IBS may ease struggle to diagnose celiac diseaseDiagnosing celiac disease can be a long and frustrating process as doctors and patients struggle to identify the various triggers to this condition that plague the immune system.

A recent Journal of the American Medical Association Pediatrics (JAMA) study linking celiac disease to irritable bowel syndrome (IBS) in children could ease that process. At the same time, probiotics containing bifidobacterium are promising for treating patients with these dual conditions.

This is good news for celiac sufferers as the National Foundation for Celiac Awareness reports that 83 percent of Americans with celiac disease are either undiagnosed or misdiagnosed. Many struggle for years with celiac-related health problems before understanding the root causes of their symptoms.

An immune reaction that damages the small intestine when certain people eat gluten — hence the growing interest in gluten-free foods — celiac disease can be difficult to treat because it affects everyone differently. Symptoms range from digestive problems to diarrhea, abdominal pain and even depression.

The study results

Based on blood tests taken by Italian researchers during the six-year study, 12 of 15 children who tested positive for celiac disease also suffered from IBS.

The benefits of this link between IBS and celiac disease are two-fold: Scientists suggest only IBS patients be tested for celiac disease rather than those suffering from functional gastrointestinal disorders (FGIDS), a cost-saving measure considering “screening tests are common, costs are substantial, and the yield is minimal.”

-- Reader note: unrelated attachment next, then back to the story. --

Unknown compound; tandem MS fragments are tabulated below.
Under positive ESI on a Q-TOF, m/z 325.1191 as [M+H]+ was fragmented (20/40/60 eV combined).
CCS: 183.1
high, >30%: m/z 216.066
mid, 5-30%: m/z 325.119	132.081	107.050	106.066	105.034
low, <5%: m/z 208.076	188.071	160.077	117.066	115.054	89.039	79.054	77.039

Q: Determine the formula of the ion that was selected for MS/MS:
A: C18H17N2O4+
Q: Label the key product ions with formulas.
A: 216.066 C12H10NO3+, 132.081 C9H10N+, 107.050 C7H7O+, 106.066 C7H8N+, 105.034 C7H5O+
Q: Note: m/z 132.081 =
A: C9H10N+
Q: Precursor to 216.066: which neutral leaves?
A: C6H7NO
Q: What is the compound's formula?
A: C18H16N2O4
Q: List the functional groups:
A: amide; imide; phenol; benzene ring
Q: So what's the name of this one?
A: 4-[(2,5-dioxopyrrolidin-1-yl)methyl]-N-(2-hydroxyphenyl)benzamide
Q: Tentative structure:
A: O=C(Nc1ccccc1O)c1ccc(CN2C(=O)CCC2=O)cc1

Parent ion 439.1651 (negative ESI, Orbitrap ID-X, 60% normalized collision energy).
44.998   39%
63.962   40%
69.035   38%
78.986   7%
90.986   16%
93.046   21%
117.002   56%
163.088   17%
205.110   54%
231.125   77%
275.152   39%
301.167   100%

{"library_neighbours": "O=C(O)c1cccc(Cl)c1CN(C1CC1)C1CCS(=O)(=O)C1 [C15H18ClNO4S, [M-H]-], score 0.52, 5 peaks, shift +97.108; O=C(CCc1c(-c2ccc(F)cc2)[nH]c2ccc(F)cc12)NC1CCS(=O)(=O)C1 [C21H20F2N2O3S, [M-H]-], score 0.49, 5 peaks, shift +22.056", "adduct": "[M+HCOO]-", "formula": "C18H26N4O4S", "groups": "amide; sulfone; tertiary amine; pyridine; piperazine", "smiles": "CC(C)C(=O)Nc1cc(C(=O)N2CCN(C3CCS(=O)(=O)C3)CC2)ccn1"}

Another important benefit: Just like IBS sufferers, celiac patients may benefit from taking probiotics containing strains of bifidobacterium, according to a report in the Journal of Clinical Gastroenterology.

The benefits of bifidobacterium

In addition to following a strict gluten-free diet, a 2013 study concluded celiac patients experienced fewer problems with indigestion, constipation and reflux after being treated with bifidobacterium, demonstrating potential for improvement among untreated celiac patients.

Other findings have shown the presence of bifidobacteria in babies may affect the development of celiac disease later in life. For example, breast milk can stimulate the growth of bifidobacterial species in the guts of healthy infants.

Another study was conducted on infants who were related to at least one family member with celiac disease. It concluded that reduced amounts of bifidobacterium were found in patients who experienced an increased risk of developing celiac disease later in their lives.

Bifidobacteria has been used to treat numerous conditions:

  • Atopic eczema in babies
  • Flu-like symptoms in children
  • Hepatitis
  • Lactose intolerance
  • Lyme disease
  • Cancer

More good news: Bifidobacterium is one of the active strains of beneficial bacteria contained in EndoMune Advanced Probiotic and EndoMune Advanced Junior.

In addition to the multiple strains of beneficial bacteria, both EndoMune probiotics contain no dairy products, preservatives and artificial colorings and are gluten-free.